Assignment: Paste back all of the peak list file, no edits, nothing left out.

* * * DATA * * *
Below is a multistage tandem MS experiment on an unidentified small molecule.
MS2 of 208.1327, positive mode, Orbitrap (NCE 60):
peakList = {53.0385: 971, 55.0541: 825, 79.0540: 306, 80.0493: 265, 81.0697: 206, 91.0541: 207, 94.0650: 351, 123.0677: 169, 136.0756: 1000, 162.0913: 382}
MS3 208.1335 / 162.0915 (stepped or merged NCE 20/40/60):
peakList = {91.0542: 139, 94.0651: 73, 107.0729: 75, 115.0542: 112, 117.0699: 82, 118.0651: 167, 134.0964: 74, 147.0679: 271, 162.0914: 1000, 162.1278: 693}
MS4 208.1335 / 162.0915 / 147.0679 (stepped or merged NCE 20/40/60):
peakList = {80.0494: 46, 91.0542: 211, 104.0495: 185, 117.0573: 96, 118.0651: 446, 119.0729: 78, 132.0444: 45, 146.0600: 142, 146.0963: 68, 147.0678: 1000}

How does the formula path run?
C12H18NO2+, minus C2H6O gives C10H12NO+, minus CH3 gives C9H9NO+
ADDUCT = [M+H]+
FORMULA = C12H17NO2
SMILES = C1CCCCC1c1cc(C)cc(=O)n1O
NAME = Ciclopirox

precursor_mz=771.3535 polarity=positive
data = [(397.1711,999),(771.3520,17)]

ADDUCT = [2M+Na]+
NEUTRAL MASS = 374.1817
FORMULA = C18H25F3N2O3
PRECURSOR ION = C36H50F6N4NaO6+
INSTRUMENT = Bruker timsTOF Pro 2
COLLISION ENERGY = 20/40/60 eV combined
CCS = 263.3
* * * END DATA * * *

Below is a multistage tandem MS experiment on an unidentified small molecule.
MS2 of 208.1327, positive mode, Orbitrap (NCE 60):
peakList = {53.0385: 971, 55.0541: 825, 79.0540: 306, 80.0493: 265, 81.0697: 206, 91.0541: 207, 94.0650: 351, 123.0677: 169, 136.0756: 1000, 162.0913: 382}
MS3 208.1335 / 162.0915 (stepped or merged NCE 20/40/60):
peakList = {91.0542: 139, 94.0651: 73, 107.0729: 75, 115.0542: 112, 117.0699: 82, 118.0651: 167, 134.0964: 74, 147.0679: 271, 162.0914: 1000, 162.1278: 693}
MS4 208.1335 / 162.0915 / 147.0679 (stepped or merged NCE 20/40/60):
peakList = {80.0494: 46, 91.0542: 211, 104.0495: 185, 117.0573: 96, 118.0651: 446, 119.0729: 78, 132.0444: 45, 146.0600: 142, 146.0963: 68, 147.0678: 1000}

How does the formula path run?
C12H18NO2+, minus C2H6O gives C10H12NO+, minus CH3 gives C9H9NO+
ADDUCT = [M+H]+
FORMULA = C12H17NO2
SMILES = C1CCCCC1c1cc(C)cc(=O)n1O
NAME = Ciclopirox

precursor_mz=771.3535 polarity=positive
data = [(397.1711,999),(771.3520,17)]

ADDUCT = [2M+Na]+
NEUTRAL MASS = 374.1817
FORMULA = C18H25F3N2O3
PRECURSOR ION = C36H50F6N4NaO6+
INSTRUMENT = Bruker timsTOF Pro 2
COLLISION ENERGY = 20/40/60 eV combined
CCS = 263.3